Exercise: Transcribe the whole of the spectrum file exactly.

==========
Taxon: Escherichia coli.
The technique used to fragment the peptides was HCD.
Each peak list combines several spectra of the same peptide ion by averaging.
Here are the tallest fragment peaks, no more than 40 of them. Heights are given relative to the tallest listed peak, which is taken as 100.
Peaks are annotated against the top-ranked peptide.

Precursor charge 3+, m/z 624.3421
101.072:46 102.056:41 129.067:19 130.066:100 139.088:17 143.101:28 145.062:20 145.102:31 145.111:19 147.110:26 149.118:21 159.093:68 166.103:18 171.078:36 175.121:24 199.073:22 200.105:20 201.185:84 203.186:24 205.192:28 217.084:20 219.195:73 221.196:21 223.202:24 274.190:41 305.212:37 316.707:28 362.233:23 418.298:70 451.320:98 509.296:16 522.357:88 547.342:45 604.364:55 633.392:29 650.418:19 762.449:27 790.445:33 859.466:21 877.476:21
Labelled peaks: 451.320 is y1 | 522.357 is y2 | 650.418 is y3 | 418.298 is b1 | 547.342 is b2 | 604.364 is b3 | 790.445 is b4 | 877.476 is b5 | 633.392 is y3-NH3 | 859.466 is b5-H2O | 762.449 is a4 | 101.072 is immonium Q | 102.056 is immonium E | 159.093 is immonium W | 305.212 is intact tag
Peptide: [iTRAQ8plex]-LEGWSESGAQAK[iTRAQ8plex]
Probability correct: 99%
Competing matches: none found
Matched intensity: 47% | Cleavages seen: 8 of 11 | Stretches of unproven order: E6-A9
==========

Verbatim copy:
Taxon: Escherichia coli.
The technique used to fragment the peptides was HCD.
Each peak list combines several spectra of the same peptide ion by averaging.
Here are the tallest fragment peaks, no more than 40 of them. Heights are given relative to the tallest listed peak, which is taken as 100.
Peaks are annotated against the top-ranked peptide.

Precursor charge 3+, m/z 624.3421
101.072:46 102.056:41 129.067:19 130.066:100 139.088:17 143.101:28 145.062:20 145.102:31 145.111:19 147.110:26 149.118:21 159.093:68 166.103:18 171.078:36 175.121:24 199.073:22 200.105:20 201.185:84 203.186:24 205.192:28 217.084:20 219.195:73 221.196:21 223.202:24 274.190:41 305.212:37 316.707:28 362.233:23 418.298:70 451.320:98 509.296:16 522.357:88 547.342:45 604.364:55 633.392:29 650.418:19 762.449:27 790.445:33 859.466:21 877.476:21
Labelled peaks: 451.320 is y1 | 522.357 is y2 | 650.418 is y3 | 418.298 is b1 | 547.342 is b2 | 604.364 is b3 | 790.445 is b4 | 877.476 is b5 | 633.392 is y3-NH3 | 859.466 is b5-H2O | 762.449 is a4 | 101.072 is immonium Q | 102.056 is immonium E | 159.093 is immonium W | 305.212 is intact tag
Peptide: [iTRAQ8plex]-LEGWSESGAQAK[iTRAQ8plex]
Probability correct: 99%
Competing matches: none found
Matched intensity: 47% | Cleavages seen: 8 of 11 | Stretches of unproven order: E6-A9